Asked in August what the 9/11 Commission had concluded, 55% of Bush supporters said that it had concluded that Iraq was providing substantial support to al Qaeda. Twenty-seven percent of Kerry supporters assumed this to be the case.
This tendency of Bush supporters to ignore dissonant information extends to other realms as well. One of these is world public opinion. Despite a steady flow of official statements, public demonstrations, and public opinion polls showing that the US war against Iraq is quite unpopular, only 31% of Bush supporters recognize that the majority of people in the world oppose the US having gone to war with Iraq. Rather, 68% assume that views are evenly divided (42%) or that the majority favors it (26%). Among Kerry supporters, 74% assume that the majority is opposed (evenly divided, 20%, majority favors it, 5%).
Bush supporters also believe that world public opinion favors Bush’s reelection. In a September 3-7 PIPA/KN poll, 57% of Bush supporters assumed that the majority of people in the world would prefer to see Bush reelected, 33% assumed that views are evenly divided and only 9% assumed that Kerry would be preferred. Kerry supporters held the opposite view, with only 1% assuming a preference for Bush, 30% thinking that views are equally divided, and 69% assuming that Kerry would be preferred.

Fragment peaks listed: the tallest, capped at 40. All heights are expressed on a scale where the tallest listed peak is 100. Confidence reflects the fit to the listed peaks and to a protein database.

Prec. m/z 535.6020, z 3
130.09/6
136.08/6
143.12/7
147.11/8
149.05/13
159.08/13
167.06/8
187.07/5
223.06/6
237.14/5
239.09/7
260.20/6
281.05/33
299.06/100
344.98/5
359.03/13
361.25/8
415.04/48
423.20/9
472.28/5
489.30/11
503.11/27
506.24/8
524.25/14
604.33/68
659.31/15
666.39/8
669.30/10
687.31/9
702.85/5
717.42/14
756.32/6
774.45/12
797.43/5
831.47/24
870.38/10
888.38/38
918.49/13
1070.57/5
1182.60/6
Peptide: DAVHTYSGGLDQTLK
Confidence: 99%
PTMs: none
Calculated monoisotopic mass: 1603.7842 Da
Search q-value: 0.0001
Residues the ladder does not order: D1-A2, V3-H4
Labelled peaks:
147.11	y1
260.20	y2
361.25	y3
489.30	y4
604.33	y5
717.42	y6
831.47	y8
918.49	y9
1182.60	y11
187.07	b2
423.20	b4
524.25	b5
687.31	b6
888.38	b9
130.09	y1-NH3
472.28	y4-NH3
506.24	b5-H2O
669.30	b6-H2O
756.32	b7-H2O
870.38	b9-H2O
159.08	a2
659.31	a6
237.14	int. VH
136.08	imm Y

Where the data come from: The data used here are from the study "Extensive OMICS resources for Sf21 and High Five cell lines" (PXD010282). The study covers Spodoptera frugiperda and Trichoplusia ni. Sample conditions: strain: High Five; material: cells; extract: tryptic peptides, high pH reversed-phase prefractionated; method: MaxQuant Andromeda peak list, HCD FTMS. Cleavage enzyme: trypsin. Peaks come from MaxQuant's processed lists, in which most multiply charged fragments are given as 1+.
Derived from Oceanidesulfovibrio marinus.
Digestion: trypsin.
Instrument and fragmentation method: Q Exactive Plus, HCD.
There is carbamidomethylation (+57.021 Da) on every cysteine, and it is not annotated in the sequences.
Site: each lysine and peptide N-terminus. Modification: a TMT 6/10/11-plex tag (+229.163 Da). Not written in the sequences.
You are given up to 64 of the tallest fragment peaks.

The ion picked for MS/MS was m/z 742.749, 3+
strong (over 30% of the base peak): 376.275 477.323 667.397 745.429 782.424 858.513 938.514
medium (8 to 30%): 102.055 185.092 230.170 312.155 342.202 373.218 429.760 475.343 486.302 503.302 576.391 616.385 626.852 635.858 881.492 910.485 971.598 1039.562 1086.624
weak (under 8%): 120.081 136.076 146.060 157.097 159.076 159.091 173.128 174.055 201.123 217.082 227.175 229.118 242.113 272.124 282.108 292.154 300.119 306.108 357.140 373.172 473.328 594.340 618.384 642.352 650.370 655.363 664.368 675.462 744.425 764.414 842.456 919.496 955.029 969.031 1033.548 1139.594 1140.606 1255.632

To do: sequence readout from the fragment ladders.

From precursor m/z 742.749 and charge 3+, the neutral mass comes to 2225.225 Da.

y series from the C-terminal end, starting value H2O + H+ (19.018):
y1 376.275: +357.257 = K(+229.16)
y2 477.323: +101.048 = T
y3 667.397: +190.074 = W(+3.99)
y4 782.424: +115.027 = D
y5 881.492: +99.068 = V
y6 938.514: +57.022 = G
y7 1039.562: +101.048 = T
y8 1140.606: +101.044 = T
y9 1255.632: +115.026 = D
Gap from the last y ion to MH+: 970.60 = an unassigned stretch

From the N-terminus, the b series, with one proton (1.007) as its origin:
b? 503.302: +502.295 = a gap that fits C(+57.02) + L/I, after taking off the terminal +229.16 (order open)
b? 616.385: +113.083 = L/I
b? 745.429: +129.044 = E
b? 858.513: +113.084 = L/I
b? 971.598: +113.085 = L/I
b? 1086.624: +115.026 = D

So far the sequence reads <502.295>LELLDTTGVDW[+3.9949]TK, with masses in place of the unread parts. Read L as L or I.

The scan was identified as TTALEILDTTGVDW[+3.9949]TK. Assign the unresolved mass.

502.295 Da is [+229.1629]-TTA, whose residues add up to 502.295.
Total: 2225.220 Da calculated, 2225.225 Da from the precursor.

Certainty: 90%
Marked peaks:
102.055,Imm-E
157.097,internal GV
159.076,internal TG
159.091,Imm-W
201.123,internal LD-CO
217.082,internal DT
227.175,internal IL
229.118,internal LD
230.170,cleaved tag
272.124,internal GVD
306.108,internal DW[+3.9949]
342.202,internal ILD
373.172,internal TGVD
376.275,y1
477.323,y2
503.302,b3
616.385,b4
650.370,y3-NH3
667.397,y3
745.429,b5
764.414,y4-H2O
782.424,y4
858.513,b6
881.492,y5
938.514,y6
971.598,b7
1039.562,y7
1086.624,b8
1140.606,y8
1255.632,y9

International polls have found a strong preference for Kerry. Polling conducted by GlobeScan and PIPA (summer 2004) of 35 of the major countries around the world found that in 30 countries a majority or plurality preferred to see Kerry elected president, while 3 countries favored Bush. On average, 46% favored Kerry while 20% favored Bush. Most recently, a September-October 2004 poll in 10 countries conducted by an ad hoc group of ten international newspapers (see www.cyberpresse.ca) found majorities or pluralities preferring Kerry in eight countries and Bush in two.